Friday, 22 April 2016

Day 1, Livorno to Colle di Val d'Elsa – And We’re On Our Way

After a good night’s sleep and and an excellent breakfast it was time to be reunited with my bike. A few minor tweaks to the handlebars and a test ride to ensure my gears were working sweetly then it was time to pose for the group photo. Everybody seemed to be happy, perhaps with a touch of mild apprehension about what lies ahead. All too soon we were underway riding through the streets of Livorno amongst quite busy traffic. A minor altercation with a lady commuter cyclist reminded me to ride on the right. Although I didn't quite catch what she said there was no doubting her meaning!  The first 30 minutes or so were quite challenging as the roads were fairly busy. But fortunately we were soon well away from Livorno on quieter roads and in the open countryside.

Very quickly the countryside changed and we were amongst some gently rolling hills, surrounded by olive groves and vineyards. Quite a few motorists gave us a friendly toot and a wave so clearly cyclists are appreciated much more here than back at home. Gradually the hills got higher and the got climbs longer as we rode through archetypal Tuscan scenery with lots of very attractive hilltop villages.








We soon reached Casciana Terme the history of which is linked to a romantic legend about the elderly Countess Matilde di Canossa. She used to have a bent old blackbird which, over time, started flying further and further away and returning more sprightly than before. The Countess discovered that the blackbird was diving into a pond of hot water which seemed to rejuvenate it. So too she started to bathe in the waters which soon cured the infirmities of old age and her gout.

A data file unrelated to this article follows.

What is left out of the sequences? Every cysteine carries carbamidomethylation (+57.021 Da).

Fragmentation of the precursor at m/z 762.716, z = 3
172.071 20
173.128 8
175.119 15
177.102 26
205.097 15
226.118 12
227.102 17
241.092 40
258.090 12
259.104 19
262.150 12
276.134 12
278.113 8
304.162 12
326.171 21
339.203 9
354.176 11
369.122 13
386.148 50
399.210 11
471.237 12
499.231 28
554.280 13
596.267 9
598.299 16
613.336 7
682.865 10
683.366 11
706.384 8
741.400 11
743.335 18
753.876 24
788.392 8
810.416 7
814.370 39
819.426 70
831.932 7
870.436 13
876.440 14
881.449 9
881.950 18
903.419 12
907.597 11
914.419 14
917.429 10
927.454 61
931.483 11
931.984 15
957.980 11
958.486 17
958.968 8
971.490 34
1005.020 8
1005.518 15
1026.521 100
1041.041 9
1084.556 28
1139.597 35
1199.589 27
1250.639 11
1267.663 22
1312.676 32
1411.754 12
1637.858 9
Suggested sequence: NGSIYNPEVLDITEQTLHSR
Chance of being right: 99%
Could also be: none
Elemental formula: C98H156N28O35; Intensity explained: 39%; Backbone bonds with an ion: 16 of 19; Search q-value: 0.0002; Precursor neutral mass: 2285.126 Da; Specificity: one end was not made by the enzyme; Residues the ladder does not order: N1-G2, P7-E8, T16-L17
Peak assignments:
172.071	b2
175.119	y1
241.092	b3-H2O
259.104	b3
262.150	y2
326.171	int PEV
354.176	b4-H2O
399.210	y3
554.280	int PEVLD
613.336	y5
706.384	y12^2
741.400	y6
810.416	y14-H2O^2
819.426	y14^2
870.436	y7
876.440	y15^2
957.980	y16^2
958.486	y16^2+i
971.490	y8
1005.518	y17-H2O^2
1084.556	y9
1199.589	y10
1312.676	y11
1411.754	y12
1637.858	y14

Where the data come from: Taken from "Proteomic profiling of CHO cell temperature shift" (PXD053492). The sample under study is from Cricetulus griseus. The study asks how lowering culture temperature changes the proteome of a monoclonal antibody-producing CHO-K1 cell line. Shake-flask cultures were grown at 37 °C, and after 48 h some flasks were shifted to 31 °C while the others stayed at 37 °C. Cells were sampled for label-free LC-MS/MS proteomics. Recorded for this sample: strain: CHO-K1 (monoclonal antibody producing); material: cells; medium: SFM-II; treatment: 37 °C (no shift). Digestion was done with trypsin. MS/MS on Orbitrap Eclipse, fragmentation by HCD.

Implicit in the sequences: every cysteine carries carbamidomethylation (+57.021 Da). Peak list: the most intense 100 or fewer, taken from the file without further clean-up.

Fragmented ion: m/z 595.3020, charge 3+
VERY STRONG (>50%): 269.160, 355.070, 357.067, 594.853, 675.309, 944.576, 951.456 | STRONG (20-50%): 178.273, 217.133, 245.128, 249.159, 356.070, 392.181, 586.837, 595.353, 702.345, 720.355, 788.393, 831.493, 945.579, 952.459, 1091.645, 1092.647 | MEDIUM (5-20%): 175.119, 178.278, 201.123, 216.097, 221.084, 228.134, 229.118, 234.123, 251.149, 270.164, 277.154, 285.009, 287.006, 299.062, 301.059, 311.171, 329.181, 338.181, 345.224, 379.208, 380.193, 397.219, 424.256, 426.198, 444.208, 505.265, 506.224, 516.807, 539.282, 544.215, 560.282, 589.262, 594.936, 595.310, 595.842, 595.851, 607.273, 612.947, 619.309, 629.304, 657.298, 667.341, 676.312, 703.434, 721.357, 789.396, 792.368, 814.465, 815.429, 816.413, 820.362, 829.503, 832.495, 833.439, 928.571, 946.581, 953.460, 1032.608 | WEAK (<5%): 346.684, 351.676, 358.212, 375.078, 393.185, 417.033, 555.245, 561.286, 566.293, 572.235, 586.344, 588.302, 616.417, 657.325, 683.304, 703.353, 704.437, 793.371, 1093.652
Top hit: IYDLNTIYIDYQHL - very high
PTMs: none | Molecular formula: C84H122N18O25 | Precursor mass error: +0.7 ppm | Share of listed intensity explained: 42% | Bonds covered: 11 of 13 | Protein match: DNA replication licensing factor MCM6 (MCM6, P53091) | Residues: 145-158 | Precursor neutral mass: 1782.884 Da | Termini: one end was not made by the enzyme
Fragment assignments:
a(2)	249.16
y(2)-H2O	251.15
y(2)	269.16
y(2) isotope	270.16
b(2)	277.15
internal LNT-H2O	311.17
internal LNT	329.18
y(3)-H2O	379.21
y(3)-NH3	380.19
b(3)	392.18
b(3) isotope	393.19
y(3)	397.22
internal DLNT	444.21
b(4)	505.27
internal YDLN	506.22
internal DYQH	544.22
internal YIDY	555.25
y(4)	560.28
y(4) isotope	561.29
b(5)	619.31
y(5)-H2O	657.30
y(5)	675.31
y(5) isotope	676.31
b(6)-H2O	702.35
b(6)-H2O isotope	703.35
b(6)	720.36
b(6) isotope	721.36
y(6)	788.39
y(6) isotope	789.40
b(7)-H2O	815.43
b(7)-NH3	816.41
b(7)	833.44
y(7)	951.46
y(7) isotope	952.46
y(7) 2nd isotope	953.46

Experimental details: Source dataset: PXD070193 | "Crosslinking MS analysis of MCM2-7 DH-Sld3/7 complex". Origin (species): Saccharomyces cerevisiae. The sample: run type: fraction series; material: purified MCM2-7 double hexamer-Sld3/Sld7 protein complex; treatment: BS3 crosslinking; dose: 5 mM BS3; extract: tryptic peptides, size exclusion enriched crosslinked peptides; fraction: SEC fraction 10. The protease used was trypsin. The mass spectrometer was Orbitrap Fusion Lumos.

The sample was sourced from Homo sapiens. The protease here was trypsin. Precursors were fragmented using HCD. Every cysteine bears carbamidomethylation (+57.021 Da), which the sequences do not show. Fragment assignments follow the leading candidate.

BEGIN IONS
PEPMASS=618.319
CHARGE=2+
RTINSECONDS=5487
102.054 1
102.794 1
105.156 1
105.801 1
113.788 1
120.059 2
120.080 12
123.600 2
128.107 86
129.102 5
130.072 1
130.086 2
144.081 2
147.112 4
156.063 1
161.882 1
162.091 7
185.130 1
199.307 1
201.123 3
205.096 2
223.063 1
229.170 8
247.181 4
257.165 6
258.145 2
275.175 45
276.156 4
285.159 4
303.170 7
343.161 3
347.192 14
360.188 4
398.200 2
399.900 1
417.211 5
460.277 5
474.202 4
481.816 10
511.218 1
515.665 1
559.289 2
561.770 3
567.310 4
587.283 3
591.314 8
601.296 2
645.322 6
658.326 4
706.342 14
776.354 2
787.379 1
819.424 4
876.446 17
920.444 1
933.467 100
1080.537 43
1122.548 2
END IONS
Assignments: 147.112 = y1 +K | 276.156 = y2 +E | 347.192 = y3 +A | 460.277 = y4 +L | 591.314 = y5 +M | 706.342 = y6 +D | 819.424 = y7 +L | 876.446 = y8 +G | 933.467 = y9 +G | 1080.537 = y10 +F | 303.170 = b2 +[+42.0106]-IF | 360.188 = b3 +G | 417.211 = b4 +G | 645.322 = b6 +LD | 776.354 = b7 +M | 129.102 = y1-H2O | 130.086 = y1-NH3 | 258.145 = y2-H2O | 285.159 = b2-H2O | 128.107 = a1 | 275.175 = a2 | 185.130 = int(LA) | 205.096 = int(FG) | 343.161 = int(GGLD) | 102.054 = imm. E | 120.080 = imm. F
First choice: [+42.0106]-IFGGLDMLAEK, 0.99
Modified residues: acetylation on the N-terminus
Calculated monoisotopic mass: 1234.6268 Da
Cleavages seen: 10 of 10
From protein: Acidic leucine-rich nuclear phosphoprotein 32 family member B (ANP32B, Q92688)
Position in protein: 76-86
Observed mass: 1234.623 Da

Leaving Casciana Terme we approached Volterra which is positioned on a hilltop at 1,700 feet above sea level. The climb up to Volterra was quite long (5 miles plus) with some fairly steep stretches – especially on the hairpin bends, and there were a lot of these! The views over the surrounding countryside were stunning.

Volterra's history goes back some 3,000 years to Etruscan times. Its relative isolation on the hilltop has limited the development of the city which is why it still boasts a spectacular medieval feeling. The town is well known as the city of alabaster which has been used over the centuries to make pots, goblets and ornaments. The translucent nature of the mineral gives the artefacts a unique appearance.






A fast descent from brought us to a strange 'O' shaped metal sculpture where Amanda and Martyn were waiting with to refresh us. Their was no explanation about the sculpture - Google Maps refers to it as the "Mysterious O".











Then it was a fast blast, and a bit of an up and down roller coaster ride to Colle di Val d’Elsa and our hotel for the night. Colle di Val d'Elsa is a medieval town in three parts, known historically as 'Piano', 'Borgo', and 'Castello' and more recently as Colle alta and Colle bassa (High and Low Colle). Our hotel was rather unique as it was a converted Renaissance-era abbey, once owned by Cardinal Giuliano Della Rovere who went on to become Pope Julius II.












Miles ridden: 64
Climbing: 5226 feet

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